Is aging in your genes

Is aging in your genes ?

When it comes to genes and aging, it has the ability to spur a lot of debate. There are some families where people tend to age without any health issues and therefore, live long, while there are other families where members tend to get health related problems as they age and this had a negative effect on the longevity. This often raises a question whether aging is part of a person’s genes. Or, it is because members of a family tend to have similar habits, lifestyle choices and behaviors?

Studying aging and genes is actually quite difficult due to different variables. Furthermore, such a study will take too long to compile relevant data. However, the aging process has been studied in worms, nematodes to be more precise. Researchers like to use nematodes to study the connection between genes and the aging process because these worms do not have a long life span. Hence, they can easily see the connection, if any.

Aging Process
When it comes to research on aging, researchers tend to study both chronological age and physiological age. So a person can be older in terms of chronological age, and the physiological age of the body or the way the body functions could be like that of a younger person or an older person. Trying to understand the process of physiological aging in humans is difficult, but that of nematodes is quite simple.

Aging and Genes in Nematodes
In order to collect information on the aging process in nematodes, researchers put the worms in different situations to get a response. Based on the response, researchers were able to measure the speed, dexterity and other behavioral responses. Over time, researchers had sufficient data which was able to tell them how older and elderly nematodes reacted in various situations that were not always the safest. Thereafter, researchers spent time studying the DNA of the nematodes and correlated it with the responses. After some time, just by looking at the genes, researchers were able to predict the chronological as well as physiological age of nematodes; and 70 percent of the times they were right.

Are Genes Responsible for Aging In Humans Too?
The nematodes that were studies were grown in controlled environment in a lab and they are also extremely simple organisms that lack complexities that human genes and DNA have. So, if the same process would have to be used on humans, people would have to be kept in a controlled environment and based on the way they age, researchers would be able to determine which are the best genes to slow the aging process for that particular environment. However, this is not possible in reality.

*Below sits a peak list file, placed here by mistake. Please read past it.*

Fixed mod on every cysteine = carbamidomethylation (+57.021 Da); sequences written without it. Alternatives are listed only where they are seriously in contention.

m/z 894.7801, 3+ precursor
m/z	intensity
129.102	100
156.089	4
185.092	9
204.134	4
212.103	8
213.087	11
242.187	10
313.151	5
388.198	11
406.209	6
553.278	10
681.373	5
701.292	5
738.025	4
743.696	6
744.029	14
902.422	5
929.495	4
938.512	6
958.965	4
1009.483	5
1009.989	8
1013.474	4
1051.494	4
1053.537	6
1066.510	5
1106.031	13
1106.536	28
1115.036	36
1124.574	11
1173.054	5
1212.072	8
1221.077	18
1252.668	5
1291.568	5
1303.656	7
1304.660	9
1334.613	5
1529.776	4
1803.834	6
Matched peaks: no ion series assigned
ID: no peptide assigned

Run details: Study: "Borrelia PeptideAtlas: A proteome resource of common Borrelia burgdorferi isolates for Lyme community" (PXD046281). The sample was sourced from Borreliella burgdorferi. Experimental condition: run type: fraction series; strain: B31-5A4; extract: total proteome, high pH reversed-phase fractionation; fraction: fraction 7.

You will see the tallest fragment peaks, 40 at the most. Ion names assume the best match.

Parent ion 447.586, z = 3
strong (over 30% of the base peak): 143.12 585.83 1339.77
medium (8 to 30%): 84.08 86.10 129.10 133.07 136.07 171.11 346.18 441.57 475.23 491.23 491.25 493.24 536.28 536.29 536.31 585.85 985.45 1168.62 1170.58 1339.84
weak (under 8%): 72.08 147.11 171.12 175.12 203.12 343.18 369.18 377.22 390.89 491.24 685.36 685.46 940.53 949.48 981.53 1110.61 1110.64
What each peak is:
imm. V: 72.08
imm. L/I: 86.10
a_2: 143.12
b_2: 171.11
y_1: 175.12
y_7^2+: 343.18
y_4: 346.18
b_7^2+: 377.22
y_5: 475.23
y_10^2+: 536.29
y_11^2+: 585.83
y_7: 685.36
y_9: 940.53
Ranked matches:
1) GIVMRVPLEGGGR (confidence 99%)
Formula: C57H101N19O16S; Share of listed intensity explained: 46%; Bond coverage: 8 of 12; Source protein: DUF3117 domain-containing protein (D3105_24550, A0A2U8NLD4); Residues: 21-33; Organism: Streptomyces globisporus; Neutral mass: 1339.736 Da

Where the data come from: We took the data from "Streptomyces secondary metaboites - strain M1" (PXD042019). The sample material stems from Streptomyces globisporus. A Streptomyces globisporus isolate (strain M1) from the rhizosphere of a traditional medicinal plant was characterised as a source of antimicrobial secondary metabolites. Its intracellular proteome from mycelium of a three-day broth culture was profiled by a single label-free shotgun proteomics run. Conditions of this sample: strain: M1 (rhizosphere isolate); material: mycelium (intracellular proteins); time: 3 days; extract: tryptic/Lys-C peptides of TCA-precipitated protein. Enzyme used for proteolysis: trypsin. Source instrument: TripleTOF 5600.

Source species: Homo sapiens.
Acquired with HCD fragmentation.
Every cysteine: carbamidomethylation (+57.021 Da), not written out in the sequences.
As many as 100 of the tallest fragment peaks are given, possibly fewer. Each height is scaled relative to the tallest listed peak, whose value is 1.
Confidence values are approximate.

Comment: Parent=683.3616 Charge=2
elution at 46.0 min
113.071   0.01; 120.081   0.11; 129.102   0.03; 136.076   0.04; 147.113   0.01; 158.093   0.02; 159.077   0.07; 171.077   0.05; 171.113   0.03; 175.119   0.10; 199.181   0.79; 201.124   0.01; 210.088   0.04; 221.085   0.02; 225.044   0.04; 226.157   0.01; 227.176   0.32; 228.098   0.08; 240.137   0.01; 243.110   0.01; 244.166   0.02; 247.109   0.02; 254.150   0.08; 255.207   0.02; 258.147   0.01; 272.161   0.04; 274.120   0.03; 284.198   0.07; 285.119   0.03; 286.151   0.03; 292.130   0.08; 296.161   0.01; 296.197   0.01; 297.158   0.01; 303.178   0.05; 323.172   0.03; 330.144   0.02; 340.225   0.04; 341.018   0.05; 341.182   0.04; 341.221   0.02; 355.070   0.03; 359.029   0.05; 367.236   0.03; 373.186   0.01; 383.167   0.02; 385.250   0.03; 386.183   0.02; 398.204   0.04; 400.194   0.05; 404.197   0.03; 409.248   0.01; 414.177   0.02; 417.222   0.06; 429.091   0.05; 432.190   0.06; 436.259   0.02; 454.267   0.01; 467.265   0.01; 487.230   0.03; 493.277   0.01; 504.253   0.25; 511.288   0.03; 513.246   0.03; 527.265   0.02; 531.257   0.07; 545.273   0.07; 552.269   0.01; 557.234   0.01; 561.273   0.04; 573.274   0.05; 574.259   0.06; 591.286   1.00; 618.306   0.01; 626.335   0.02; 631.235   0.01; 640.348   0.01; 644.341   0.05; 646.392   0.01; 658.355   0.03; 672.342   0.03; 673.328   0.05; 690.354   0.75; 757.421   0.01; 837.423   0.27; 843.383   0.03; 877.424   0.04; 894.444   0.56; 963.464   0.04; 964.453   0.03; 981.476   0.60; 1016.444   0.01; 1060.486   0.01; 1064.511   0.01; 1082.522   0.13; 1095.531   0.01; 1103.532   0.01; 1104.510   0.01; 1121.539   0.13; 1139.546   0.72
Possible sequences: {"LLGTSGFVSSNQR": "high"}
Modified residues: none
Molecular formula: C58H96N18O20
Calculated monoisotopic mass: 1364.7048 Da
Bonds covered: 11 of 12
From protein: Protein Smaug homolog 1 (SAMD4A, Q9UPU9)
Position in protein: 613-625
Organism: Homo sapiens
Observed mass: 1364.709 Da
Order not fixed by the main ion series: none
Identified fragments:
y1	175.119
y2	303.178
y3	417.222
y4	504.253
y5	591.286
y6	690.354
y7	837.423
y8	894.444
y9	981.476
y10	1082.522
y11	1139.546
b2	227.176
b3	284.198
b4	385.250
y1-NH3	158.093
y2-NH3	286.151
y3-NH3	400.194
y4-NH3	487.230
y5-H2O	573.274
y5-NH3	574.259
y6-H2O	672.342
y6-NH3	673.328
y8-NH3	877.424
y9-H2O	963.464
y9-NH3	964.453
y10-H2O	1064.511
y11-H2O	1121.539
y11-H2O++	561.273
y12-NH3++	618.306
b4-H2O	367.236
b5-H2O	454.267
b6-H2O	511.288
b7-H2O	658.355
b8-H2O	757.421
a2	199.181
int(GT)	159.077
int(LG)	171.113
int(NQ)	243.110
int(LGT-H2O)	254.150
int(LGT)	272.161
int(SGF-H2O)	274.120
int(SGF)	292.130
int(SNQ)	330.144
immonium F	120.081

Humans live in a varied environment and this has an effect on their longevity and aging process. Some people can have genes for cholesterol or heart disease, but they are not exposed to poor diet and lifestyle habits, they will not develop the disease. On the other hand, if they are exposed, they will end up developing the disease and this will have an effect on the aging process and longevity.

Humans and the Genetics of Aging
Humans have to understand that if they are genetically predisposed to diseases and age-related problems, they should try to make adjustments in the lifestyle habits and environment, so that the diseases do not manifest themselves. Basically, humans can just take steps to minimize their risk by making adjustments for the bad genes they have inherited. This involves making major lifestyle changes, eating healthily and doing regular exercise. We can change the environment we live in, but we cannot alter our genes. So making lifestyle changes is the best solution to slow down the aging process and reduce the chances of getting age-related ailments when you are genetically predisposed to them.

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Is aging in your genes